The Almeda Star A War Casualty With 360 Souls
By James Donahue
The Blue Star Line passenger and refrigerated cargo ship Almeda Star became an early casualty of World
War II when a German U-Boat torpedoed and sank it in a stormy sea on January 17, 1941.
The Almeda Star, under the command of Captain H. G. Howard, was steaming without escort from Liverpool,
bound for a South American port, with a crew of 166 and another 194 passengers when it disappeared without a trace just west
of the Outer Hebrides.
That position was sent in a final radio transmission from the ship which was a distress signal. The
signal stated that the ship had been torpedoed. Destroyers and other ships were dispatched to search the area, but no trace
of the lost steamer was ever found.
Even though England was already at war at that time, the Blue Star liner was not yet removed from
company service for war duty, so was still operating as a passenger and freight carrier on the open sea. In fairness to the
German submarine that sank her, the Almeda Star was armed and carrying a trained gunnery crew at the time she was attacked.
That final voyage began badly.
While moored off Liverpool on December 22, 1940, the ship was damaged in a German bombing raid. The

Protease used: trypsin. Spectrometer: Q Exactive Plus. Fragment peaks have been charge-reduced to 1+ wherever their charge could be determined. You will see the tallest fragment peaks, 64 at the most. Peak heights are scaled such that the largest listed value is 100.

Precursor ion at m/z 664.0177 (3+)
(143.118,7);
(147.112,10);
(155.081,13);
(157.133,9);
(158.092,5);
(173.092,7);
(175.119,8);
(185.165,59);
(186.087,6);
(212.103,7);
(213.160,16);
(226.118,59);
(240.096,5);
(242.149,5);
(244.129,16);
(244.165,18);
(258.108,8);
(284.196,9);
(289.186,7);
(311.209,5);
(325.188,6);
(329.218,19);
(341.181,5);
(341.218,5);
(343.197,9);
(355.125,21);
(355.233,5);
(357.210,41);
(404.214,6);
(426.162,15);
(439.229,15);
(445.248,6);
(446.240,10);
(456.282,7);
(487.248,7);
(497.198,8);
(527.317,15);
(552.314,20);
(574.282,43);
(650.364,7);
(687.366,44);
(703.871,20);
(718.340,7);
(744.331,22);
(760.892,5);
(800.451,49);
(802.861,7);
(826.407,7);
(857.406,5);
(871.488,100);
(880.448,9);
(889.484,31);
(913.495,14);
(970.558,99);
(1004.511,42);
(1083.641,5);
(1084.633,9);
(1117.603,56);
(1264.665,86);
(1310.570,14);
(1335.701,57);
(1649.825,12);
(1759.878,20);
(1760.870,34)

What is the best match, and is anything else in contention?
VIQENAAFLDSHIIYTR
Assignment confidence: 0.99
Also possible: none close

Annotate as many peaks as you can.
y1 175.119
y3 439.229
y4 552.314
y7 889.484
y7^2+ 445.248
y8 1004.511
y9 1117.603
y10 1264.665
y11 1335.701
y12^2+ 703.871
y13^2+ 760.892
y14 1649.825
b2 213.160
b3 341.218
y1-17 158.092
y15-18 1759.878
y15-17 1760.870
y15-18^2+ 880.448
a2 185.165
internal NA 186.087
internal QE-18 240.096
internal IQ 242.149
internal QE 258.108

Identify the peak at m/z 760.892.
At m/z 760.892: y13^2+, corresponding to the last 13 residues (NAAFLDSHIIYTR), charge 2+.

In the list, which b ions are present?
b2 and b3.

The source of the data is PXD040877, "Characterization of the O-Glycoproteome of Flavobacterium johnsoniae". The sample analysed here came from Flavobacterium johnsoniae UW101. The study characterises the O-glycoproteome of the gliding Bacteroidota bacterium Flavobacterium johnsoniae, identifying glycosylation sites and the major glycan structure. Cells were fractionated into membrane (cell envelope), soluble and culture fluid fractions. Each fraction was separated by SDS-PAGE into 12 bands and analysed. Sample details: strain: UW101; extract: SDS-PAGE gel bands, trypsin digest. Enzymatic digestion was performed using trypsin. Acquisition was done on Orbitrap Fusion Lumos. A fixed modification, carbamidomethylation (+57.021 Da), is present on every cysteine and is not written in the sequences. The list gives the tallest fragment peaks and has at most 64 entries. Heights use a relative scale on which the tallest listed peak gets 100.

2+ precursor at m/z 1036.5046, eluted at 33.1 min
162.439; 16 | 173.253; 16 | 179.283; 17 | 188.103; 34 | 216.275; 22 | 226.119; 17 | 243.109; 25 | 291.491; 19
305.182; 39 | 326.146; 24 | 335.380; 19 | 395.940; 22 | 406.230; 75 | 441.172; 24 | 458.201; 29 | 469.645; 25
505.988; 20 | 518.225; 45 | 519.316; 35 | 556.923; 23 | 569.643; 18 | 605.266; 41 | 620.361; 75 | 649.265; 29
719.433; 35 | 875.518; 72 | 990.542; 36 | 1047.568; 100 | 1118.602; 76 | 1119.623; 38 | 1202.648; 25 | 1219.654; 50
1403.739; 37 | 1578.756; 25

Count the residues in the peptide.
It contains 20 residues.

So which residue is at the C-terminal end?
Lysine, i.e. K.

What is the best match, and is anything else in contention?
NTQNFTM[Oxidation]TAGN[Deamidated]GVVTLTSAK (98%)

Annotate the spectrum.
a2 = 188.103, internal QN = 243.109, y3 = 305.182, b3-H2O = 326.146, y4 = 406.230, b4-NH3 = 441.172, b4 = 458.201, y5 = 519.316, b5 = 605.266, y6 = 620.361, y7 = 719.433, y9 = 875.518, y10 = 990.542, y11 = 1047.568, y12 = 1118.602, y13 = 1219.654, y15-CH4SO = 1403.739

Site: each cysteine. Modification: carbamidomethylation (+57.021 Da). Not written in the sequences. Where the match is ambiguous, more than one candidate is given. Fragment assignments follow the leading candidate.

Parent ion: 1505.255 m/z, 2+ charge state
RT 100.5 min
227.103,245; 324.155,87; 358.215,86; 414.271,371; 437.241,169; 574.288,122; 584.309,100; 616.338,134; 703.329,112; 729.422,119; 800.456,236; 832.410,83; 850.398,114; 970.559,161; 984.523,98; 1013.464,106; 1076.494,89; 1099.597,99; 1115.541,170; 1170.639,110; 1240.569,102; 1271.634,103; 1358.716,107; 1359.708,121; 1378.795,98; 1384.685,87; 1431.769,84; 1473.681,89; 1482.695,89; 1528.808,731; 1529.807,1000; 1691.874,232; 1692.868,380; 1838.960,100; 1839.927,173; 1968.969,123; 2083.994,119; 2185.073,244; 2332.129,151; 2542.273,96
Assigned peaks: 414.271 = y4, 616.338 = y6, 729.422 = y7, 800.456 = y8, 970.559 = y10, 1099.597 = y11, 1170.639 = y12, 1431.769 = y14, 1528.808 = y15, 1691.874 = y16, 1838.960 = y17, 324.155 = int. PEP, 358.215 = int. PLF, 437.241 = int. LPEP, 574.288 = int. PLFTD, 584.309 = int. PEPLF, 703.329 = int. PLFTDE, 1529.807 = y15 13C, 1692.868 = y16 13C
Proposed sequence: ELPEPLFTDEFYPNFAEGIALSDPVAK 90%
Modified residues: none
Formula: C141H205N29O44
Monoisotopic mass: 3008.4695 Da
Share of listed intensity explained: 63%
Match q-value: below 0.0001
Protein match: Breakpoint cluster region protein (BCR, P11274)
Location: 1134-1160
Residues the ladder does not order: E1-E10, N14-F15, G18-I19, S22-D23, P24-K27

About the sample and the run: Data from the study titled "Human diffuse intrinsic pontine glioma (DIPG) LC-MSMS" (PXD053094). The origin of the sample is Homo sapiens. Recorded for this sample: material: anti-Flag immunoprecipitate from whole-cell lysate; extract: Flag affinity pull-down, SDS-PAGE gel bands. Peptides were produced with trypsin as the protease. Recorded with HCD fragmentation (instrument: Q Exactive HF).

damage, however, was not severe enough to prevent the vessel from setting sail on that fateful voyage. January 1941 is remembered
as a month of severe weather on the North Atlantic. One gale followed another with dismal regularity, creating hardship for
all ships at sea. Thus when the Almeda Star was struck by a torpedo, the seas apparently overwhelmed her so quickly, not a
lifeboat was launched.
Since she was not traveling in convoy, and was not escorted, there were no witnesses, except possibly
the crew of German Submarine U-96, to the Almeda Star’s final moments.
That submarine, commanded by Heinrich Lehmann-Willenbrock, was said to have been the vessel that sank
the Almeda Star. Whatever that crew knew was forever lost when U-96 was bombed and sunk by U.S. aircraft at Wilhelmshaven.
The Almeda Star was a product of the Birkenhead shipyard, one of a new line of combination passenger
ships that were added to the Blue Star fleet in 1926. They called the sister ships Almeda Star, Andalucia Star, Arandora Star,
Avelona Star and Avila Star the "Luxury Five."
The ship was 578 feet in length and powered by four steam turbines that drove the ship on dual shafts
and propellers. She also was a refrigerated cargo liner below deck, so could carry perishable products.